Prices of fish, potato, spices and vegetables have posted a further hike in the last seven days, thus amplifying woes of the already-battered commoners.
In line with pricey chickens, egg and beef, the prices of all fish species increased by Tk 20-150 a kg in a week, according to kitchen market sources.
Ginger and cumin seed have risen in price in leaps and bounds in a week as ginger hit Tk 350-500 a kg on Thursday and cumin Tk 900-1,000 in groceries.
Leading local companies started retailing cumin powder at Tk 1,150 a kg.
Brinjal, carrot, tomato, papaya and pointed gourd also witnessed a notable hike during the period in question.
Potato prices exhibited another hike by Tk 5.0 a kg as sold at Tk 40-45 on the day.
Brinjal retailed at Tk 70-90, carrot at Tk 90-120, tomato at Tk 80-90 and green papaya at Tk 70-80 a kg-up by Tk 10-30 a kg.
Green chilli prices remained static at its previous high of Tk 160-200 a kg while onion showed a slight decline on Thursday as retailed at Tk 75-85 against Tk 80-90 two days back.
Prices of both cultured and riverine fish increased exorbitantly last week.
Cultured pangas, tilapia, koi, ruhi, katla, kalbaus, pabda have witnessed a Tk 20-40 hike in price per kg in the last seven days.
Riverine fish showed a maximum of Tk 150 hike per kg, which traders attributed to a two-month fishing ban in the Bay from May 20.
Hilsa supply has since declined notably as bay hilsa comprises 70 per cent of the total supply, said Jalal Uddin, a vendor at Dhanmondi 15 in the capital.
Prices of medium to bigger hilsa have increased to Tk 1,300-1,500 a kg wholesale while those are being traded at Tk 1,500-1,800 by retailers, he added.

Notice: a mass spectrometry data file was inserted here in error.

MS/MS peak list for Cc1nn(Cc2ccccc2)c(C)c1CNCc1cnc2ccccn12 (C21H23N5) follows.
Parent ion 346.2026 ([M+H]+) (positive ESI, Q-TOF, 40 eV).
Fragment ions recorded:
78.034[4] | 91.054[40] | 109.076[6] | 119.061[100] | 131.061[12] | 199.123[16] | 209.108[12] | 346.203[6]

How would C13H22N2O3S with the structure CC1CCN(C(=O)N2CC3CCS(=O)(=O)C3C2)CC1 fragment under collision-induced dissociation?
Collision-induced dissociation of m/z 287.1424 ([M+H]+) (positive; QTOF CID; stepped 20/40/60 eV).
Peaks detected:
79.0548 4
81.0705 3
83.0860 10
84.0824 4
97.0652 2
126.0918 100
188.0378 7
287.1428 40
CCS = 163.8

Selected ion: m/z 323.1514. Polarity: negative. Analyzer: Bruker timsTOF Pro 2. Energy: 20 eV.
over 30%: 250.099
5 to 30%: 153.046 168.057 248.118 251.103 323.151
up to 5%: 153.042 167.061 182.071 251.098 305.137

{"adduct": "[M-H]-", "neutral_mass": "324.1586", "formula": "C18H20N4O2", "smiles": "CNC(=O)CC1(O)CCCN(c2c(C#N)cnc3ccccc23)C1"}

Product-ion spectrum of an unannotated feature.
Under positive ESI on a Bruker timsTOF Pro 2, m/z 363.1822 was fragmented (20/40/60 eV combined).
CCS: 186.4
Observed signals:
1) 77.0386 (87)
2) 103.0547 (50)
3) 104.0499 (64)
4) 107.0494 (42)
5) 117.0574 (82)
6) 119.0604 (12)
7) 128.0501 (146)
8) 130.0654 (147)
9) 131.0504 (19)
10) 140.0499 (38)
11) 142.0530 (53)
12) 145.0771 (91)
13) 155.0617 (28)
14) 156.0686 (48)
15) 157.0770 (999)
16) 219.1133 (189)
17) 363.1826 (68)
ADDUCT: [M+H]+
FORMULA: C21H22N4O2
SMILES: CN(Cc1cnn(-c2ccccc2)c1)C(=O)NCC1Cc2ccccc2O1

He said riverine ruhi (3.0 kg and above) is being traded at Tk 450-650 a kg at Mawa wholesale point depending on its size.
"I have brought only 10 pieces of fish weighing between 3.0 and 4.0 kg following such high rates."
Meanwhile, riverine shrimps were sold at Tk 1,050-1,450 a kg while gher [farmed] shrimps were traded at Tk 700-950 a kg in the market, up by Tk 100-150 a kg.
Nazer Hossain, vice-president of the Consumers Association of Bangladesh (CAB), spoke about huge gaps in vegetable prices at farm and retail levels which should be minimised through monitoring.
The department of agricultural marketing (DAM) could act adequately as it has such authority and capacity to monitor the kitchen market, he said.
Mr Hossain suggested that the DAM immediately take some advance measures on potato because of an expectedly lower production this year.
Onion import should be started soon to bring its price down to a rational level while spices like cumin be reviewed by commerce ministry to avert any manipulation, he observed.